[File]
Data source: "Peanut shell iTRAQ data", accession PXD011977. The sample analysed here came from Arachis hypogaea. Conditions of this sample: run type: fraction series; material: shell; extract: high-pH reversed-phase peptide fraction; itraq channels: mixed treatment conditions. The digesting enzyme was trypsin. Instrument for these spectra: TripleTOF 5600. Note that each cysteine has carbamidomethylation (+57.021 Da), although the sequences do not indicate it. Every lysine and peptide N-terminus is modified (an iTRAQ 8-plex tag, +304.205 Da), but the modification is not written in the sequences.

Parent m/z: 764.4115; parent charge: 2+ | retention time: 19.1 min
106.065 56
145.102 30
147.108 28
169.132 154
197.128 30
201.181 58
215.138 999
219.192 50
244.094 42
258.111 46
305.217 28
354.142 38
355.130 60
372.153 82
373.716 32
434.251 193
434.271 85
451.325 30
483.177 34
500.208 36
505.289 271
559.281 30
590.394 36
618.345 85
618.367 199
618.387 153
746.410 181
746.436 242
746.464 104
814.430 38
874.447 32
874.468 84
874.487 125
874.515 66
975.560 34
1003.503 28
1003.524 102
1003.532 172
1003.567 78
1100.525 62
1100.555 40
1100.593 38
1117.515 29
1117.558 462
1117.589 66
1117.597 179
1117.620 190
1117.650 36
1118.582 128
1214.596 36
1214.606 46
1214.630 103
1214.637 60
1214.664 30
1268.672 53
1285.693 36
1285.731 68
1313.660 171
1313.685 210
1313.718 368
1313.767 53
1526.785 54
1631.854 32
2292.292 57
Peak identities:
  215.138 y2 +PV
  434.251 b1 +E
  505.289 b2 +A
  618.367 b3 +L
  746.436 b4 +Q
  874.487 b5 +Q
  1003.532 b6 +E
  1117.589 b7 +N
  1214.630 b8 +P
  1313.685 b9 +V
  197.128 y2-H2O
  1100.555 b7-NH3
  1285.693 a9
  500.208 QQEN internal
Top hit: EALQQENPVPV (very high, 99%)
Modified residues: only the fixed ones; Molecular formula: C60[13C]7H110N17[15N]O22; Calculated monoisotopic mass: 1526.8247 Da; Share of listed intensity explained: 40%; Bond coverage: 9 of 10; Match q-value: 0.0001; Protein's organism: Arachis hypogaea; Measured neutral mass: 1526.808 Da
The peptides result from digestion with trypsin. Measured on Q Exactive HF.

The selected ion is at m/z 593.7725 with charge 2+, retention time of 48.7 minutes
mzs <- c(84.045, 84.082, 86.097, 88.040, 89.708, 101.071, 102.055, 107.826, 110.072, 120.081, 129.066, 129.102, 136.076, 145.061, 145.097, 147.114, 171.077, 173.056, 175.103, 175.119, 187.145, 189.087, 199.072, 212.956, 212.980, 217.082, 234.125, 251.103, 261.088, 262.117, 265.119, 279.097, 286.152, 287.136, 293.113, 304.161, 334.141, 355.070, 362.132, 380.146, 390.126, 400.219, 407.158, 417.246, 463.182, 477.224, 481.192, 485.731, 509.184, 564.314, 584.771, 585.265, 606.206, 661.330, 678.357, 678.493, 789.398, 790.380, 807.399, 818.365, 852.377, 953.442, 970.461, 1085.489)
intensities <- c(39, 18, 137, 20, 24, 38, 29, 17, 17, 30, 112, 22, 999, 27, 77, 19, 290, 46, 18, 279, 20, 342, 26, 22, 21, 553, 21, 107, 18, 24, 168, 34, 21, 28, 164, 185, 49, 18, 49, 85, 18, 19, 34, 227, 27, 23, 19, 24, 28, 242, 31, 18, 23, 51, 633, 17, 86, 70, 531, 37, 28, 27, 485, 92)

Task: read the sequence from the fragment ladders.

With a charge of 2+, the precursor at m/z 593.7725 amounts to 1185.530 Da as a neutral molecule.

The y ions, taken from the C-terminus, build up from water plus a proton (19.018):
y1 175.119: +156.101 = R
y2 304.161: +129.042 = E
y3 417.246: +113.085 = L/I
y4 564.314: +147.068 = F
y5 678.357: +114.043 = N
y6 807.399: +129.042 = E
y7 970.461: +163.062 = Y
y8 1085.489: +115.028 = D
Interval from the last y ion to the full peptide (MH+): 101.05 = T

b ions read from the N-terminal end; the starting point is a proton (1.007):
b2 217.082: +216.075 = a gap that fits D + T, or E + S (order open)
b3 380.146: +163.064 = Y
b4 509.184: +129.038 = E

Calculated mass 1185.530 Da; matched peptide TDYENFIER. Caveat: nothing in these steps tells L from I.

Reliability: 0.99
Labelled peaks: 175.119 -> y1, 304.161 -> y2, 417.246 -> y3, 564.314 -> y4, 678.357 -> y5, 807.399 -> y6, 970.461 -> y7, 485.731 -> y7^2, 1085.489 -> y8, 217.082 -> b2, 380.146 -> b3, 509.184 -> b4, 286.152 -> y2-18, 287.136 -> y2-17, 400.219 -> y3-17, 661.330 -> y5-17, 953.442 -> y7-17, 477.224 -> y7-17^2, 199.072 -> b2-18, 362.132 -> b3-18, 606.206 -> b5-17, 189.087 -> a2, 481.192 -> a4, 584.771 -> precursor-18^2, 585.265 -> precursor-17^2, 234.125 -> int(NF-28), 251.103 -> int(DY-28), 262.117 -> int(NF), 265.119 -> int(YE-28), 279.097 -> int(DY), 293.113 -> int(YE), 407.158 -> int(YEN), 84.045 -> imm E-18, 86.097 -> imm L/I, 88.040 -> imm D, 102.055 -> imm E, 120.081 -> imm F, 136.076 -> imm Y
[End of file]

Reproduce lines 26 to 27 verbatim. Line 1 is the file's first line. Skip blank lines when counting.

618.345 85
618.367 199